Divided into three parts, each prefaced with a "Roget's Illusion," the majority of the poems in Roget's Illusion are akin to that found in the excerpt from "On Reflection" quoted above.  Breaking down the beginning half to "On Reflection," we encounter a narrator who is convinced that he is unable to position things just so in order to capture an image of the whole in a reflection.  The mirror, apparently "too small" for the swan-like lamp casting light, is itself a reflection, as seen in the second stanza, where the lamp has apparently become the swan, and the reflection/mirror has to be half the source's height in order for it to work.  But then there is another element, thought, that comes into play and which destroys and amplifies the reflection/illusion through its treple quality.  If the mirror, as the narrator goes on to claim, is "bound by harmony," then what is thought but a transformative quality that reflects back perceptions and appearances, until it is lost in the impossibility of never quite being able to "contain the whole of it."

This is a deceptively complex series of metaphors transpiring within the simplicity of a lamp, an image, and a source.  Utilizing Roget's theorems on distance and light casting illusive images, Bierds here has made that disorienting sense of backwards forwardness palpable, eloquently presenting the artifice before the trick, catching us thinking of it all, only for us to complete the illusion in its totality in our minds.  Yet despite seeing just how it all unfolds, despite it all being explained to us, there is still magic in the event.  There is a similar quality to discussing Bierds' mechanics here, as she lays out her approach for the reader to discern, yet in considering the wires and framework, the reader still gets caught up in the thrill of the unfolding image, seeming spinning backwards as it moves forward in poetic space.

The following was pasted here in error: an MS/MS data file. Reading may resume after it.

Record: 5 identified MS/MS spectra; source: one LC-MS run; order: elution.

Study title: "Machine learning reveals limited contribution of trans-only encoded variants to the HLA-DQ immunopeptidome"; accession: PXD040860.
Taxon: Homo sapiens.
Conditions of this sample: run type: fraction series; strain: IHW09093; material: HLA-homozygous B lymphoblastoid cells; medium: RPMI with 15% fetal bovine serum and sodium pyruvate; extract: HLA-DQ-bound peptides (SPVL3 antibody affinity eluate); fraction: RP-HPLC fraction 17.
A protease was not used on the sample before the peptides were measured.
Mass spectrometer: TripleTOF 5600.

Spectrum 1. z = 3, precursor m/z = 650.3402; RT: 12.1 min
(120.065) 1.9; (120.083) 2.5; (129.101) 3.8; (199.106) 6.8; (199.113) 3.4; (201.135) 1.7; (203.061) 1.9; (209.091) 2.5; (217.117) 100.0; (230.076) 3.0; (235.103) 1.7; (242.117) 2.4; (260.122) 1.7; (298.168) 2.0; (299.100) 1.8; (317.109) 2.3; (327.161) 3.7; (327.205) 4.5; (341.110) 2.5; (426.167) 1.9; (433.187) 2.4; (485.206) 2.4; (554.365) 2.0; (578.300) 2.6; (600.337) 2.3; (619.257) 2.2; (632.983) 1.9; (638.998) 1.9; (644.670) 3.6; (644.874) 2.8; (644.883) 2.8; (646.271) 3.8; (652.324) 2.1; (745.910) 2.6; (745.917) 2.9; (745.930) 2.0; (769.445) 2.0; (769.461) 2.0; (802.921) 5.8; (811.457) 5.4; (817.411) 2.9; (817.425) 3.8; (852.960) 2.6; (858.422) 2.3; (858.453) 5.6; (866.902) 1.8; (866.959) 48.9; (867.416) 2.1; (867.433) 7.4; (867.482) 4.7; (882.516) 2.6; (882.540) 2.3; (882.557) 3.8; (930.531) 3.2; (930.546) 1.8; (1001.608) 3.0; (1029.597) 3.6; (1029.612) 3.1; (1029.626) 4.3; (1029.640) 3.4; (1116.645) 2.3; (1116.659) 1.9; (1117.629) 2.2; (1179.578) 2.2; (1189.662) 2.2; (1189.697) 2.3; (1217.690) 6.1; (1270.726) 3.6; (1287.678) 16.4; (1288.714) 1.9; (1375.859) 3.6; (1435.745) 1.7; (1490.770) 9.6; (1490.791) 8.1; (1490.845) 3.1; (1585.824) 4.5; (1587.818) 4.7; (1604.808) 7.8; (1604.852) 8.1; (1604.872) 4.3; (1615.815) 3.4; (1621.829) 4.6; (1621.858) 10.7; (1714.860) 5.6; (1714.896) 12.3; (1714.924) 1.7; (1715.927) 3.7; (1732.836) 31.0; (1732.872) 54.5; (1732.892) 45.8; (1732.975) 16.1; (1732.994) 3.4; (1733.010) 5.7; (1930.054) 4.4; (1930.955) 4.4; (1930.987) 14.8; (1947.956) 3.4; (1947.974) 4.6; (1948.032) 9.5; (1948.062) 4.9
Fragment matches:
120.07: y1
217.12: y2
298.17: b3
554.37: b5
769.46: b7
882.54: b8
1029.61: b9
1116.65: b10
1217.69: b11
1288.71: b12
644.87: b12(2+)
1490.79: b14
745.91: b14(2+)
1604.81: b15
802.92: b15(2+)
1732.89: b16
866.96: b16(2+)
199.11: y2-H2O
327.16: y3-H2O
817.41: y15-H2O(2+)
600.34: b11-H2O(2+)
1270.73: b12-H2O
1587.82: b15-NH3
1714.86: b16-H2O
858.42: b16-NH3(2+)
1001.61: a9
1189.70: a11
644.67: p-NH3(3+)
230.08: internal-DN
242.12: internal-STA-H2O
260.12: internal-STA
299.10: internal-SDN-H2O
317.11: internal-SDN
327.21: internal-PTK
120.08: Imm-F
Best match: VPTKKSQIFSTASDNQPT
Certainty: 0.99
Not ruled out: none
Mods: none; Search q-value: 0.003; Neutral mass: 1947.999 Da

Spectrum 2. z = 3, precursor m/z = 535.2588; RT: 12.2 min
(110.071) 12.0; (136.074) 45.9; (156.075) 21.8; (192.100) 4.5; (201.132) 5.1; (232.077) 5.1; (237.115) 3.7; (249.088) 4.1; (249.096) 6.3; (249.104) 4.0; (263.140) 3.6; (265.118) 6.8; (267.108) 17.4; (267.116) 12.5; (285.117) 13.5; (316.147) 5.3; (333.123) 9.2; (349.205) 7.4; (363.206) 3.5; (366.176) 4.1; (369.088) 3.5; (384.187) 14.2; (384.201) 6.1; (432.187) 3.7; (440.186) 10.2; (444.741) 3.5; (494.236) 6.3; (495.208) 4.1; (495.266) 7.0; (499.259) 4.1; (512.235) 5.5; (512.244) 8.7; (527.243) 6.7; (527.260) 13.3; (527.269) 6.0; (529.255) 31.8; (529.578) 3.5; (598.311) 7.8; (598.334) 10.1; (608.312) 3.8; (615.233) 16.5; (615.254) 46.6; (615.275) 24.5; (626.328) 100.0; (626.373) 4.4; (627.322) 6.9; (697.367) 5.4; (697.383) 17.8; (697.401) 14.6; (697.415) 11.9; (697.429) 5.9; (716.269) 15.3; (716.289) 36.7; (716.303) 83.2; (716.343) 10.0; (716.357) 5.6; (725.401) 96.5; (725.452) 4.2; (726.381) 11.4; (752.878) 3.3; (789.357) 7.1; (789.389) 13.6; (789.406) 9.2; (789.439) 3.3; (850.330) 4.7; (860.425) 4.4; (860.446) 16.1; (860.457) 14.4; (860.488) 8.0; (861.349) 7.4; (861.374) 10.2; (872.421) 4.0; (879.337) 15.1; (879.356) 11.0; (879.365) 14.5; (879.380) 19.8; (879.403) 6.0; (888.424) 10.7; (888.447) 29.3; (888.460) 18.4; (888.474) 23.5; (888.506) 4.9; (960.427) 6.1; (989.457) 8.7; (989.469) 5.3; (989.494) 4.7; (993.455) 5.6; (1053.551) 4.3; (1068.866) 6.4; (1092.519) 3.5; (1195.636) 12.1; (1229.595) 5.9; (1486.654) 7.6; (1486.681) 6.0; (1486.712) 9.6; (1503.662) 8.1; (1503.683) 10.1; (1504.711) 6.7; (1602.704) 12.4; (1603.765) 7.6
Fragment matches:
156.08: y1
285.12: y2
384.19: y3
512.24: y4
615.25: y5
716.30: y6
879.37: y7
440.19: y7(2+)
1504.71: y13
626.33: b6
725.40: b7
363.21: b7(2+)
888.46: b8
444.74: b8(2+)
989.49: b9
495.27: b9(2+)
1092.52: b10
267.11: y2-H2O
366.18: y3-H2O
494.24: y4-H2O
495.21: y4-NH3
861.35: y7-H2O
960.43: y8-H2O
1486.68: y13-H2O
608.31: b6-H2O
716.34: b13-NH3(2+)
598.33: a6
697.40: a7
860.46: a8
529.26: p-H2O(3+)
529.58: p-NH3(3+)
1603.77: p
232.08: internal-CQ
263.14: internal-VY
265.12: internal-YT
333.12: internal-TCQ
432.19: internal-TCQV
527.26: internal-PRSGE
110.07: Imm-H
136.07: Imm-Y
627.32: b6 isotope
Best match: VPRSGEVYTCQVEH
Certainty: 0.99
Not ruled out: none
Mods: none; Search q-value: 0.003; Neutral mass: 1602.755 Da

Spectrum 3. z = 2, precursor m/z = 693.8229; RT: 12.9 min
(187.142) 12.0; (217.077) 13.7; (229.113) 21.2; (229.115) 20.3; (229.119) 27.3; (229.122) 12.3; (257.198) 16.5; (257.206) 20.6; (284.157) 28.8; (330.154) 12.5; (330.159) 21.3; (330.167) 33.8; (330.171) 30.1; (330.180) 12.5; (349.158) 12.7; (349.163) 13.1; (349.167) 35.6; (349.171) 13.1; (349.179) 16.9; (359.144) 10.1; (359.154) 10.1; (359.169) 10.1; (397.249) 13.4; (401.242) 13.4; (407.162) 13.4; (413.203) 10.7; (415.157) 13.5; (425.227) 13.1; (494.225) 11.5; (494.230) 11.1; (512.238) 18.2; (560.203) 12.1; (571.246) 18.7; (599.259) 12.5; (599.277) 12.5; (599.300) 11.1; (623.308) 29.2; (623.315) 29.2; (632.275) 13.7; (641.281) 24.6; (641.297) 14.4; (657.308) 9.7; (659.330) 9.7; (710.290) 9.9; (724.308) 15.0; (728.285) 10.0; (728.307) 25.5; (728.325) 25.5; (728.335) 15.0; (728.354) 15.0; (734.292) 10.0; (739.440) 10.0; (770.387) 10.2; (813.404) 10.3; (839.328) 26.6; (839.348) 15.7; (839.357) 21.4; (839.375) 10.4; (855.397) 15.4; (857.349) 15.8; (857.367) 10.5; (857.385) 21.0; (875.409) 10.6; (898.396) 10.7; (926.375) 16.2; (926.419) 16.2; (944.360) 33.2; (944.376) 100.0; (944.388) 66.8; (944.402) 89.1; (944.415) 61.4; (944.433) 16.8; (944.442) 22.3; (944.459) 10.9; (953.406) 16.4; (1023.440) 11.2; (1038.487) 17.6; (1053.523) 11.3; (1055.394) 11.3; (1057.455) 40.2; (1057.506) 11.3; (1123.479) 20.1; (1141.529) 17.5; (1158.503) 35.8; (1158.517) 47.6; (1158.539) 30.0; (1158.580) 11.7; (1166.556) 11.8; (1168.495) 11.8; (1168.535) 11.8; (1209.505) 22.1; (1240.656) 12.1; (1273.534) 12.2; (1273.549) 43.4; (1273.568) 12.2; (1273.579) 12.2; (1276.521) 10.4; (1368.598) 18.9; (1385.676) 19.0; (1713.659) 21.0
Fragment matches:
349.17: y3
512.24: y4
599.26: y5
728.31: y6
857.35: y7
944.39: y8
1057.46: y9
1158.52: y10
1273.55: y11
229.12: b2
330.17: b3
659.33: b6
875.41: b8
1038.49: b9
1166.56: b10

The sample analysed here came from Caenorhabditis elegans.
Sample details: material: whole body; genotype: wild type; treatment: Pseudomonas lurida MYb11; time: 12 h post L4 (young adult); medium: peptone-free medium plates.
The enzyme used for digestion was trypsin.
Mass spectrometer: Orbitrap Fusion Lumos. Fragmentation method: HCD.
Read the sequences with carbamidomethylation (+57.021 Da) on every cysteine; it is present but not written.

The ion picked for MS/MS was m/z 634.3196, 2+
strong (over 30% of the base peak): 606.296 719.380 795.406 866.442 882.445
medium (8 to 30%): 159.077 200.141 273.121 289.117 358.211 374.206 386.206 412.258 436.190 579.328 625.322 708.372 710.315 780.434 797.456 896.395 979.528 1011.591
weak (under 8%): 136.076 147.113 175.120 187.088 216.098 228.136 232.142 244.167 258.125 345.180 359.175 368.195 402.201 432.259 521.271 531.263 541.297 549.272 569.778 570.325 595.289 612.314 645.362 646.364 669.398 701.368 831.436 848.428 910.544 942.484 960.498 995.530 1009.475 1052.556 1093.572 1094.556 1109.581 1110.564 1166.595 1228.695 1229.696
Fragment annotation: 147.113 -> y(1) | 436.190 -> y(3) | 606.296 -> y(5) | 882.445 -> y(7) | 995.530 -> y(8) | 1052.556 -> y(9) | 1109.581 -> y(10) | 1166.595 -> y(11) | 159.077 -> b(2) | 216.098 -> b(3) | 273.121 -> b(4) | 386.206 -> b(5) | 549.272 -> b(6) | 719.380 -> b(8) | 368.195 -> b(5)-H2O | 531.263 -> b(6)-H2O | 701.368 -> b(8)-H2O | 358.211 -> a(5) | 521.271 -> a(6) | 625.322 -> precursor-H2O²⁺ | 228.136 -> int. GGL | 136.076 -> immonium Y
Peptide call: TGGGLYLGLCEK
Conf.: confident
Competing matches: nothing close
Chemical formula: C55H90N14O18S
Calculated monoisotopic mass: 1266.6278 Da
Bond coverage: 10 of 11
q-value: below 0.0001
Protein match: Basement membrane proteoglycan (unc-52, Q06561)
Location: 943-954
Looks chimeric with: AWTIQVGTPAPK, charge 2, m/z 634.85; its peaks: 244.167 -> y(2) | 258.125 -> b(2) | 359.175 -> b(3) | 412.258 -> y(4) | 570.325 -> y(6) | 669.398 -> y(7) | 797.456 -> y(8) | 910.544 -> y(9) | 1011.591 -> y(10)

Although this seemingly paradoxical quality is explored in several of Bierds' other poems, they are not refracted in the same fashion.  Take for instance "Details Depicted:  Insect and Hair," which begins with these lines:

In the prison of an unnamed century,
on paper coarse as sackcloth,
someone has written No reason exists 
and the innocency of my actings
in the midst of the late revolutions. 
Then stopped – and circled two perfect artifacts,
caught years before in the damp plup:
in the margin beside his curving s
a single fly wing, dried to a gauze,
and far down the page, an arc of amber beard hair. (p. 73)

Here is another natural object, a single fly wing, to serve as a point of comparison to another intruder, a strand of amber beard hair.  As the narrator continues to write his political tract, he circles back to that singular wing and that solitary hair, seeing in their placement a sort of transcendence of order.  It is this illusion of placement, of how chance is turned into an engine of order, that creates the illusory effect here.  There is a slight echo of Frost's "The Road Not Taken" here, at least in the sense of how choice's tryanny comes to hold sway over us all and how we often wish it were not so, but Bierds' take centers more on the illusion of that control, as the political screeds embedded here serve as a reminder of how ethereal it all really is if we were but to provide a Johnsonian kick to this metaphorical rock.

These two poems serve as exemplars of Bierds' concerns and her ability to manipulate image and rhetoric to create these illusions.  The rest of the collection is largely on par with these two and it was a delight to consider each of them at length.  Roget's Illusion is a powerful collection, one that can surprise readers with its depth and artifice, and it certainly is well-deserving of its place on this year's Poetry longlist.